Mobile app development draws on multiple skillsets, which can demand collaboration between in-house and outsourced developers, business managers, end users, and operational IT staff. Mobile application platforms can offer the benefit of supporting code sharing and version control, to facilitate collaboration on app development, while providing centralized control and visibility over different developers’ access and the code that they have contributed. Mobile application platforms can also support back-end integration, by enabling mobile apps to connect to enterprise data sources in a way that can also make them available for future mobile projects.


Using mobile technology to connect the back office with assets and employees in the field can offer new opportunities for the oil and gas industry to innovate and automate key business processes. Atex-approved smartphones from suppliers such as ecom Instruments, BARTEC and Motorola, running open source mobile operating systems such as Android, can deliver functionalities such as lone worker safety, location-awareness, and more accurate and timely data input that can help to drive operational efficiencies for routine field tasks, while improving employee safety.

This data flow should be two-way. Better efficiencies may also be achieved by unlocking data from legacy back-end systems and making this data available to mobile apps.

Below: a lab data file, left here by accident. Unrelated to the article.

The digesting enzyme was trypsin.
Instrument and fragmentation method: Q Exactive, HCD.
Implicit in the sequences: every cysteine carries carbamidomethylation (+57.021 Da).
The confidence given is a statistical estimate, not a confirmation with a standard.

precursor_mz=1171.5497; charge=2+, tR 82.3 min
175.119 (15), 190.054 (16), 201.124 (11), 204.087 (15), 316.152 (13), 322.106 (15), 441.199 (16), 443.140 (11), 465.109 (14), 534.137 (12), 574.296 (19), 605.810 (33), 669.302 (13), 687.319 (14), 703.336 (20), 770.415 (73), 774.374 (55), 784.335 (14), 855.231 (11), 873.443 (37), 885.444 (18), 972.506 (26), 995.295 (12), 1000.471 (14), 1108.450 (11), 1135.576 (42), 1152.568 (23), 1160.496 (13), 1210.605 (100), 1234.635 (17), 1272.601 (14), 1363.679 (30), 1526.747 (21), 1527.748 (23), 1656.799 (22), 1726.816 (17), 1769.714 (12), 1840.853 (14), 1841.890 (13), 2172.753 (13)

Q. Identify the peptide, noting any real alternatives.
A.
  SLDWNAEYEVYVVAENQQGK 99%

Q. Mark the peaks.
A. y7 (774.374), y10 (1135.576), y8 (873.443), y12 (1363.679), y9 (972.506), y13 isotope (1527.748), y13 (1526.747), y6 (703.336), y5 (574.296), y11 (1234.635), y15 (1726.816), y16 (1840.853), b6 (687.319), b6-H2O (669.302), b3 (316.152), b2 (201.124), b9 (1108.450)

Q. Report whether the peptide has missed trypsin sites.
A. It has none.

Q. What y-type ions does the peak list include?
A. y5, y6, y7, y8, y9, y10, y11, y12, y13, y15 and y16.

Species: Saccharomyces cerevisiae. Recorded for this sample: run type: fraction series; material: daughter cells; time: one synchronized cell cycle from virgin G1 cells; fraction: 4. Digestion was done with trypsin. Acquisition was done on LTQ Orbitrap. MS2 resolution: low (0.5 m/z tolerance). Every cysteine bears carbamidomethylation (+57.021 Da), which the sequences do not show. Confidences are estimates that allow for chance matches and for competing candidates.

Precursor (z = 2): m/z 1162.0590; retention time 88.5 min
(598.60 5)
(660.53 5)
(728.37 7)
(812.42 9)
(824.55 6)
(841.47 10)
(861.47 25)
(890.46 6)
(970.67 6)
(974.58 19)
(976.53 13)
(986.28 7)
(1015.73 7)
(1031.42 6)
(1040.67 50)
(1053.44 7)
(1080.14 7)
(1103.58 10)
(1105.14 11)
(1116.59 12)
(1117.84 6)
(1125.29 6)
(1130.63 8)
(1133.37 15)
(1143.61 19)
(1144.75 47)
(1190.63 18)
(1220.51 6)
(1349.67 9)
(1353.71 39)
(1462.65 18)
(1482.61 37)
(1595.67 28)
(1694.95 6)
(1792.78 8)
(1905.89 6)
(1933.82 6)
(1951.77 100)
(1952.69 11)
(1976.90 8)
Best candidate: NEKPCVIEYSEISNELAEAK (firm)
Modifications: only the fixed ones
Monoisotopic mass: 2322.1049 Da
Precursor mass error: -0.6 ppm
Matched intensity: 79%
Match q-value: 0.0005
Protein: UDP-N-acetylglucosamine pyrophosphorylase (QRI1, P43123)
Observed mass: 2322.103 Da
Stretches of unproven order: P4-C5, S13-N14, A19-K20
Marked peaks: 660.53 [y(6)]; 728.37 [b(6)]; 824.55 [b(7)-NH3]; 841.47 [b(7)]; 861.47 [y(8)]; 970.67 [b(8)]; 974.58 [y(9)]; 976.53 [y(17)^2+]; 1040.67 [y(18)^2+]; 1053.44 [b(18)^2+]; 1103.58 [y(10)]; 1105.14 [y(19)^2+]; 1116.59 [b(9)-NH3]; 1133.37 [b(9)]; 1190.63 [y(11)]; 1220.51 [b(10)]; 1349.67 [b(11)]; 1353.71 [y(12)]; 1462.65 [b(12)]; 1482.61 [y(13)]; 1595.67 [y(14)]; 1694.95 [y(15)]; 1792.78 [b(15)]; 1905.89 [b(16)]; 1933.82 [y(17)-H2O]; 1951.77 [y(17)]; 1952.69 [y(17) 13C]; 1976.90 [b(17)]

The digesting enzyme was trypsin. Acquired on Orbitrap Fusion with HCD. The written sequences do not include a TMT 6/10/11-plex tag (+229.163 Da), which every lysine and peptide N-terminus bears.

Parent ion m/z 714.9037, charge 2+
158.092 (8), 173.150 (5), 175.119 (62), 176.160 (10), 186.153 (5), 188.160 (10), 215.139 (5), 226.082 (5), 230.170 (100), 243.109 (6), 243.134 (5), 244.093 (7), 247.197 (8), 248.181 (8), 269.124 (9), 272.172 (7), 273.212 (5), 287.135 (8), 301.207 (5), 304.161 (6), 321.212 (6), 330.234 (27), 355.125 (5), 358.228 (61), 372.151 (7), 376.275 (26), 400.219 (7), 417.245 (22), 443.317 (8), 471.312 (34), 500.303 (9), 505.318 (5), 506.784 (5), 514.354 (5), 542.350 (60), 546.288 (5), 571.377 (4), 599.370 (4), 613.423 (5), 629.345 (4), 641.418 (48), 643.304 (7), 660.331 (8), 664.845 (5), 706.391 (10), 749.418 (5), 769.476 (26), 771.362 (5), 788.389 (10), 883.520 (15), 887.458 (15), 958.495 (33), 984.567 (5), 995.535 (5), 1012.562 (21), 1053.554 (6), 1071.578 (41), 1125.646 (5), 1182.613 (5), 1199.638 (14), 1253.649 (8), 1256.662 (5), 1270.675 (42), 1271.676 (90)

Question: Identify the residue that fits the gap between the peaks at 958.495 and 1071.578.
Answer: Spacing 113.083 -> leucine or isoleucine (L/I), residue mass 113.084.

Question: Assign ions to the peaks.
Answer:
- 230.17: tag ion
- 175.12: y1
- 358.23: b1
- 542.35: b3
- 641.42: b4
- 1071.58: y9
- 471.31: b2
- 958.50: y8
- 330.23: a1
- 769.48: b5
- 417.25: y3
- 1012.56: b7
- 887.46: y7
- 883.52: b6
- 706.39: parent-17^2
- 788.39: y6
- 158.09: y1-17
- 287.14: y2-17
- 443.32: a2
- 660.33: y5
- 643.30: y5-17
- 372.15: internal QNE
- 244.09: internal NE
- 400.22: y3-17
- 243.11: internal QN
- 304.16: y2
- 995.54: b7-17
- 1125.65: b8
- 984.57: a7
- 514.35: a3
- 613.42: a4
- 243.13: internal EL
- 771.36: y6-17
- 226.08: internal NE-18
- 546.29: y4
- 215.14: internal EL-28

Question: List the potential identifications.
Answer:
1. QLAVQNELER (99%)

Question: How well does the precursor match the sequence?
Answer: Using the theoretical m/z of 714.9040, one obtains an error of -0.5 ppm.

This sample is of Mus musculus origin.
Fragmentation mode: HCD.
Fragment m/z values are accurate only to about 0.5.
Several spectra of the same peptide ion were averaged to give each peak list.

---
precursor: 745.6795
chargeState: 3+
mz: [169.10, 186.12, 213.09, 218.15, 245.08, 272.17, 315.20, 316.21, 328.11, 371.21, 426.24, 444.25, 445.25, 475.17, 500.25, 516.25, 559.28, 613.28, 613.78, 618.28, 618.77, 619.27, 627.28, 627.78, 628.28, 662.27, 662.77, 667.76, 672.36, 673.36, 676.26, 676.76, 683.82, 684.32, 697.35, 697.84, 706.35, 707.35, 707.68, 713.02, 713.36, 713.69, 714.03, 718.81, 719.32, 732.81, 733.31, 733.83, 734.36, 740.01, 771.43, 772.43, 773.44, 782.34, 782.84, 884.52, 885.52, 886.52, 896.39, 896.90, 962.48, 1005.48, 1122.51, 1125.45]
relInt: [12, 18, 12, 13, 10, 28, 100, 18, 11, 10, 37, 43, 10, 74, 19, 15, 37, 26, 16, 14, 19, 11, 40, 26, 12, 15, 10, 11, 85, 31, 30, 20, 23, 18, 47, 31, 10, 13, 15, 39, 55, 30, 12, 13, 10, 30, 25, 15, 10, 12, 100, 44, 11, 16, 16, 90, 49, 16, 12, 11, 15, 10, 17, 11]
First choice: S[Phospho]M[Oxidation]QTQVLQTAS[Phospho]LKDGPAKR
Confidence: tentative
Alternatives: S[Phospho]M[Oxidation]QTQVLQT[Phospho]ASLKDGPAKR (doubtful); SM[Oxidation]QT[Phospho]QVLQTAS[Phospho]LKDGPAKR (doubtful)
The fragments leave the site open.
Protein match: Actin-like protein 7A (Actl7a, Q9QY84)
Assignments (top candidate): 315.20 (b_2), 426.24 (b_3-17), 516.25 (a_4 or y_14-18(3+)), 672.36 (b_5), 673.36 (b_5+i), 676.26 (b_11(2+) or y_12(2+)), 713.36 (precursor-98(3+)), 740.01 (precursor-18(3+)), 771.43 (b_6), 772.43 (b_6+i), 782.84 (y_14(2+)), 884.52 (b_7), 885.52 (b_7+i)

When building enterprise-grade mobile apps, the oil and gas industry can look to emulate success stories from other sectors, such as transport infrastructure. Enterprise mobility programs in this sector have already taken advantage of collaboration, agility and flexibility afforded by mobile application platforms and the cloud.

While the oil and gas industry has understandably been more risk averse when adopting new information technologies, we anticipate a number of mobile and IoT innovations could be driven by upstream organizations as they respond to international competition and falling oil prices and seek ways to improve efficiency while maintaining safety in the field.

[1]Oil and Gas IQ, “What does 2015 have in store for Mobility in Oil and Gas“ May 2015 
[2] Brainxchange blog: “Wearable Technology by industry- Vol 7: Oil & gas,” Emily Friedman 
[3] Accenture Consulting: “Next stop: hyper-productivity. Workplace wearables lead the next mobility revolution” 
[5]Rigzone, “New architecture needed to ensure success of IoT implementation,” 22nd September 2015 

Cathal McGloin is vice president of mobile platforms with Red Hat, an American multinational software company providing open-source software products to the enterprise community.